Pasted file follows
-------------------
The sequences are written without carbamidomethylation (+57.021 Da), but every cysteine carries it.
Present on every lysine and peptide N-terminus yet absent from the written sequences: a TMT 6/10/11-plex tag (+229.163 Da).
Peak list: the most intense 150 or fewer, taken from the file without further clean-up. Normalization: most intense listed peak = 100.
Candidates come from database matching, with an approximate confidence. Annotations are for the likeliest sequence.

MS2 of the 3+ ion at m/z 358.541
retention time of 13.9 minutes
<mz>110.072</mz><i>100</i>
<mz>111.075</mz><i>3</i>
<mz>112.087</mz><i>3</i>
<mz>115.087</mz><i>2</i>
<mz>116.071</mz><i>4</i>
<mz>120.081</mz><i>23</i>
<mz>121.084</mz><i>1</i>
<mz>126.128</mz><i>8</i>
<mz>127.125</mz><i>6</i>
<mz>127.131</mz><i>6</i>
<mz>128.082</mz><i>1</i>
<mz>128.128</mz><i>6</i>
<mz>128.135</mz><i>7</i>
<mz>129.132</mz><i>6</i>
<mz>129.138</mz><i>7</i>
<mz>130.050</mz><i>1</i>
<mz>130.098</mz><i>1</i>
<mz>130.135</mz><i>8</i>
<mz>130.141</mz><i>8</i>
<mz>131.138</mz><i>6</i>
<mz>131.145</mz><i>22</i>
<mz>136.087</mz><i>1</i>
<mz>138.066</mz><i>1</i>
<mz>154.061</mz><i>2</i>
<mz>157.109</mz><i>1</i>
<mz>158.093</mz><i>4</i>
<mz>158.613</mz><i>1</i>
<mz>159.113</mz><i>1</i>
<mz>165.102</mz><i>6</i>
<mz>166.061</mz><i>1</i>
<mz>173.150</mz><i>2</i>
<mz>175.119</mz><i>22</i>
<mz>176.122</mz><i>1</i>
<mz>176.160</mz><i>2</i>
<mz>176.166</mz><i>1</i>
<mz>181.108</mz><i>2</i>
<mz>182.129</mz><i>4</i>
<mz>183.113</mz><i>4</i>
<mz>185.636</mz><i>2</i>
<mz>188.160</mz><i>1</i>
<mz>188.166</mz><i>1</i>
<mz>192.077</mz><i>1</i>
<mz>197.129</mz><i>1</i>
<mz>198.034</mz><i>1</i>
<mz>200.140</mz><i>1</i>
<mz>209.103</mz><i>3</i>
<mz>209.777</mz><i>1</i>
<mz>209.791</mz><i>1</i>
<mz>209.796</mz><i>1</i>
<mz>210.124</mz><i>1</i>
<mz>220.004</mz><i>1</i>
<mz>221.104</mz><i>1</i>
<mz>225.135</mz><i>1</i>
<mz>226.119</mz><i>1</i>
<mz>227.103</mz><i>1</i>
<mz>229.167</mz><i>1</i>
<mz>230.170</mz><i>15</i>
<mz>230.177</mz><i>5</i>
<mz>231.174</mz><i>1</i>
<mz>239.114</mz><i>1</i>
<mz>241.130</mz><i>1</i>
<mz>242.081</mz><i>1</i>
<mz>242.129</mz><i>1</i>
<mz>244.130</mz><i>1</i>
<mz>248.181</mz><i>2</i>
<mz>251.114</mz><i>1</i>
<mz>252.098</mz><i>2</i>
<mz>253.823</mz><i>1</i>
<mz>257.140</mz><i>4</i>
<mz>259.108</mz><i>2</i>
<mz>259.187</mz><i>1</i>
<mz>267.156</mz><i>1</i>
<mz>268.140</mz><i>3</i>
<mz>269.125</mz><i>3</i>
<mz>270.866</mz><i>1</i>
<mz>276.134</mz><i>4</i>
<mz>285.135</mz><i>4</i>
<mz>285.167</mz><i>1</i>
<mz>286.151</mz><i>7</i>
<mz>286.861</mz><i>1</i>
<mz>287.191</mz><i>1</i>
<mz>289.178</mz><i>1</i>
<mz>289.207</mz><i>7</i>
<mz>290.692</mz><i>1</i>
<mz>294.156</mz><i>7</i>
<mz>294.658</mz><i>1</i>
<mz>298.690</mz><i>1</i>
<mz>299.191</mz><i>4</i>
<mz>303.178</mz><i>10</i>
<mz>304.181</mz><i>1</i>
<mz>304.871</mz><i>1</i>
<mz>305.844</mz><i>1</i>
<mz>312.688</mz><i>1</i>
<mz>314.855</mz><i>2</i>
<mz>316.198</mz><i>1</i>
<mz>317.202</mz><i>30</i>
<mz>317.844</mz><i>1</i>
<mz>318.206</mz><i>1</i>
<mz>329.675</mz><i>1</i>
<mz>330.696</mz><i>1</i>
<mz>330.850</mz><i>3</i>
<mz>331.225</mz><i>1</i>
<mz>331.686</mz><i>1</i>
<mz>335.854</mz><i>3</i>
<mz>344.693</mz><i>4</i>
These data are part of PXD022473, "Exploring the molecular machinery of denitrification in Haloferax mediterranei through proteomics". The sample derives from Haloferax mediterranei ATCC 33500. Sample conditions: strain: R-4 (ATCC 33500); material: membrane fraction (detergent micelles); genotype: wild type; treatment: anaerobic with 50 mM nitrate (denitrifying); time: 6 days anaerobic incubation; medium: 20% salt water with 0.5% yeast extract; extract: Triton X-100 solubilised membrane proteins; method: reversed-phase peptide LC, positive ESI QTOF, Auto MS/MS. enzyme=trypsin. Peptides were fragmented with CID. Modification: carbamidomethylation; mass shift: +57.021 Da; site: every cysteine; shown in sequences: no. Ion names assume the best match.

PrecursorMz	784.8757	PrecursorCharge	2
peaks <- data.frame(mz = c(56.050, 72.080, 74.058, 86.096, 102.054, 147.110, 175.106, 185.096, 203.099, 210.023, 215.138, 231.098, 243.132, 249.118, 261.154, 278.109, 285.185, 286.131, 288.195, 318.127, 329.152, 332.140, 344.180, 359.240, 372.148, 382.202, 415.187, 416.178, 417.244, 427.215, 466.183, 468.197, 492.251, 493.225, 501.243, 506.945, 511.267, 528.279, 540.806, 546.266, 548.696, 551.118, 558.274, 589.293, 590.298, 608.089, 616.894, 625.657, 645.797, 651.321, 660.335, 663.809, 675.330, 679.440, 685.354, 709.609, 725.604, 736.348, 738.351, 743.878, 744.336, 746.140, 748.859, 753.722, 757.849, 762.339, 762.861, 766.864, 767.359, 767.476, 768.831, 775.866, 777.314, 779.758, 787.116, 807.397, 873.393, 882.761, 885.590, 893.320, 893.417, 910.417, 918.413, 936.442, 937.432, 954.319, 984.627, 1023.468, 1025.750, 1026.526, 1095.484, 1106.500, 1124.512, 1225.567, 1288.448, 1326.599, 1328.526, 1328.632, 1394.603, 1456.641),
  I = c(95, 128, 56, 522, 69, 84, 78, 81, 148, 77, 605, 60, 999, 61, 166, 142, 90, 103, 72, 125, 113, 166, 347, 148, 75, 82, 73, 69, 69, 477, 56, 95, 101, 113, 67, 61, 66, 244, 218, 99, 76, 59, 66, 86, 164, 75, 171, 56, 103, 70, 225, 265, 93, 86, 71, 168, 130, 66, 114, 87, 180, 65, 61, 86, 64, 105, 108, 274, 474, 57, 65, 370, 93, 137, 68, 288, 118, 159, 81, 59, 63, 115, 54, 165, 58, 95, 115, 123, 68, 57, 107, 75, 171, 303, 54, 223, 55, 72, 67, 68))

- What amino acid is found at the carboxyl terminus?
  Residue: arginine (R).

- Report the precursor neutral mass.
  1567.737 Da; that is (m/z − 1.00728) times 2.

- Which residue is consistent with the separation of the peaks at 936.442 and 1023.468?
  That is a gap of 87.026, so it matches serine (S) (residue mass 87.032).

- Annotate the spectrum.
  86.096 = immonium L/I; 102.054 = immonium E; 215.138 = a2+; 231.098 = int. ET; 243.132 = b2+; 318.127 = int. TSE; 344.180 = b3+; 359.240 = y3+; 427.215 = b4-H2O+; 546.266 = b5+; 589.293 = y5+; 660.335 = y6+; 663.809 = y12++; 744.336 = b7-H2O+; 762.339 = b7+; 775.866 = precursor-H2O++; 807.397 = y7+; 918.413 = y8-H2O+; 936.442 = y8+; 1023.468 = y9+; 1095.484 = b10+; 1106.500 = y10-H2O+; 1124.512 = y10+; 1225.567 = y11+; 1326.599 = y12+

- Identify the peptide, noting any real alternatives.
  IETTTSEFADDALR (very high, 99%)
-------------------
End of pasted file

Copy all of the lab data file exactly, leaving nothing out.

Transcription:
The sequences are written without carbamidomethylation (+57.021 Da), but every cysteine carries it.
Present on every lysine and peptide N-terminus yet absent from the written sequences: a TMT 6/10/11-plex tag (+229.163 Da).
Peak list: the most intense 150 or fewer, taken from the file without further clean-up. Normalization: most intense listed peak = 100.
Candidates come from database matching, with an approximate confidence. Annotations are for the likeliest sequence.

MS2 of the 3+ ion at m/z 358.541
retention time of 13.9 minutes
<mz>110.072</mz><i>100</i>
<mz>111.075</mz><i>3</i>
<mz>112.087</mz><i>3</i>
<mz>115.087</mz><i>2</i>
<mz>116.071</mz><i>4</i>
<mz>120.081</mz><i>23</i>
<mz>121.084</mz><i>1</i>
<mz>126.128</mz><i>8</i>
<mz>127.125</mz><i>6</i>
<mz>127.131</mz><i>6</i>
<mz>128.082</mz><i>1</i>
<mz>128.128</mz><i>6</i>
<mz>128.135</mz><i>7</i>
<mz>129.132</mz><i>6</i>
<mz>129.138</mz><i>7</i>
<mz>130.050</mz><i>1</i>
<mz>130.098</mz><i>1</i>
<mz>130.135</mz><i>8</i>
<mz>130.141</mz><i>8</i>
<mz>131.138</mz><i>6</i>
<mz>131.145</mz><i>22</i>
<mz>136.087</mz><i>1</i>
<mz>138.066</mz><i>1</i>
<mz>154.061</mz><i>2</i>
<mz>157.109</mz><i>1</i>
<mz>158.093</mz><i>4</i>
<mz>158.613</mz><i>1</i>
<mz>159.113</mz><i>1</i>
<mz>165.102</mz><i>6</i>
<mz>166.061</mz><i>1</i>
<mz>173.150</mz><i>2</i>
<mz>175.119</mz><i>22</i>
<mz>176.122</mz><i>1</i>
<mz>176.160</mz><i>2</i>
<mz>176.166</mz><i>1</i>
<mz>181.108</mz><i>2</i>
<mz>182.129</mz><i>4</i>
<mz>183.113</mz><i>4</i>
<mz>185.636</mz><i>2</i>
<mz>188.160</mz><i>1</i>
<mz>188.166</mz><i>1</i>
<mz>192.077</mz><i>1</i>
<mz>197.129</mz><i>1</i>
<mz>198.034</mz><i>1</i>
<mz>200.140</mz><i>1</i>
<mz>209.103</mz><i>3</i>
<mz>209.777</mz><i>1</i>
<mz>209.791</mz><i>1</i>
<mz>209.796</mz><i>1</i>
<mz>210.124</mz><i>1</i>
<mz>220.004</mz><i>1</i>
<mz>221.104</mz><i>1</i>
<mz>225.135</mz><i>1</i>
<mz>226.119</mz><i>1</i>
<mz>227.103</mz><i>1</i>
<mz>229.167</mz><i>1</i>
<mz>230.170</mz><i>15</i>
<mz>230.177</mz><i>5</i>
<mz>231.174</mz><i>1</i>
<mz>239.114</mz><i>1</i>
<mz>241.130</mz><i>1</i>
<mz>242.081</mz><i>1</i>
<mz>242.129</mz><i>1</i>
<mz>244.130</mz><i>1</i>
<mz>248.181</mz><i>2</i>
<mz>251.114</mz><i>1</i>
<mz>252.098</mz><i>2</i>
<mz>253.823</mz><i>1</i>
<mz>257.140</mz><i>4</i>
<mz>259.108</mz><i>2</i>
<mz>259.187</mz><i>1</i>
<mz>267.156</mz><i>1</i>
<mz>268.140</mz><i>3</i>
<mz>269.125</mz><i>3</i>
<mz>270.866</mz><i>1</i>
<mz>276.134</mz><i>4</i>
<mz>285.135</mz><i>4</i>
<mz>285.167</mz><i>1</i>
<mz>286.151</mz><i>7</i>
<mz>286.861</mz><i>1</i>
<mz>287.191</mz><i>1</i>
<mz>289.178</mz><i>1</i>
<mz>289.207</mz><i>7</i>
<mz>290.692</mz><i>1</i>
<mz>294.156</mz><i>7</i>
<mz>294.658</mz><i>1</i>
<mz>298.690</mz><i>1</i>
<mz>299.191</mz><i>4</i>
<mz>303.178</mz><i>10</i>
<mz>304.181</mz><i>1</i>
<mz>304.871</mz><i>1</i>
<mz>305.844</mz><i>1</i>
<mz>312.688</mz><i>1</i>
<mz>314.855</mz><i>2</i>
<mz>316.198</mz><i>1</i>
<mz>317.202</mz><i>30</i>
<mz>317.844</mz><i>1</i>
<mz>318.206</mz><i>1</i>
<mz>329.675</mz><i>1</i>
<mz>330.696</mz><i>1</i>
<mz>330.850</mz><i>3</i>
<mz>331.225</mz><i>1</i>
<mz>331.686</mz><i>1</i>
<mz>335.854</mz><i>3</i>
<mz>344.693</mz><i>4</i>
These data are part of PXD022473, "Exploring the molecular machinery of denitrification in Haloferax mediterranei through proteomics". The sample derives from Haloferax mediterranei ATCC 33500. Sample conditions: strain: R-4 (ATCC 33500); material: membrane fraction (detergent micelles); genotype: wild type; treatment: anaerobic with 50 mM nitrate (denitrifying); time: 6 days anaerobic incubation; medium: 20% salt water with 0.5% yeast extract; extract: Triton X-100 solubilised membrane proteins; method: reversed-phase peptide LC, positive ESI QTOF, Auto MS/MS. enzyme=trypsin. Peptides were fragmented with CID. Modification: carbamidomethylation; mass shift: +57.021 Da; site: every cysteine; shown in sequences: no. Ion names assume the best match.

PrecursorMz	784.8757	PrecursorCharge	2
peaks <- data.frame(mz = c(56.050, 72.080, 74.058, 86.096, 102.054, 147.110, 175.106, 185.096, 203.099, 210.023, 215.138, 231.098, 243.132, 249.118, 261.154, 278.109, 285.185, 286.131, 288.195, 318.127, 329.152, 332.140, 344.180, 359.240, 372.148, 382.202, 415.187, 416.178, 417.244, 427.215, 466.183, 468.197, 492.251, 493.225, 501.243, 506.945, 511.267, 528.279, 540.806, 546.266, 548.696, 551.118, 558.274, 589.293, 590.298, 608.089, 616.894, 625.657, 645.797, 651.321, 660.335, 663.809, 675.330, 679.440, 685.354, 709.609, 725.604, 736.348, 738.351, 743.878, 744.336, 746.140, 748.859, 753.722, 757.849, 762.339, 762.861, 766.864, 767.359, 767.476, 768.831, 775.866, 777.314, 779.758, 787.116, 807.397, 873.393, 882.761, 885.590, 893.320, 893.417, 910.417, 918.413, 936.442, 937.432, 954.319, 984.627, 1023.468, 1025.750, 1026.526, 1095.484, 1106.500, 1124.512, 1225.567, 1288.448, 1326.599, 1328.526, 1328.632, 1394.603, 1456.641),
  I = c(95, 128, 56, 522, 69, 84, 78, 81, 148, 77, 605, 60, 999, 61, 166, 142, 90, 103, 72, 125, 113, 166, 347, 148, 75, 82, 73, 69, 69, 477, 56, 95, 101, 113, 67, 61, 66, 244, 218, 99, 76, 59, 66, 86, 164, 75, 171, 56, 103, 70, 225, 265, 93, 86, 71, 168, 130, 66, 114, 87, 180, 65, 61, 86, 64, 105, 108, 274, 474, 57, 65, 370, 93, 137, 68, 288, 118, 159, 81, 59, 63, 115, 54, 165, 58, 95, 115, 123, 68, 57, 107, 75, 171, 303, 54, 223, 55, 72, 67, 68))

- What amino acid is found at the carboxyl terminus?
  Residue: arginine (R).

- Report the precursor neutral mass.
  1567.737 Da; that is (m/z − 1.00728) times 2.

- Which residue is consistent with the separation of the peaks at 936.442 and 1023.468?
  That is a gap of 87.026, so it matches serine (S) (residue mass 87.032).

- Annotate the spectrum.
  86.096 = immonium L/I; 102.054 = immonium E; 215.138 = a2+; 231.098 = int. ET; 243.132 = b2+; 318.127 = int. TSE; 344.180 = b3+; 359.240 = y3+; 427.215 = b4-H2O+; 546.266 = b5+; 589.293 = y5+; 660.335 = y6+; 663.809 = y12++; 744.336 = b7-H2O+; 762.339 = b7+; 775.866 = precursor-H2O++; 807.397 = y7+; 918.413 = y8-H2O+; 936.442 = y8+; 1023.468 = y9+; 1095.484 = b10+; 1106.500 = y10-H2O+; 1124.512 = y10+; 1225.567 = y11+; 1326.599 = y12+

- Identify the peptide, noting any real alternatives.
  IETTTSEFADDALR (very high, 99%)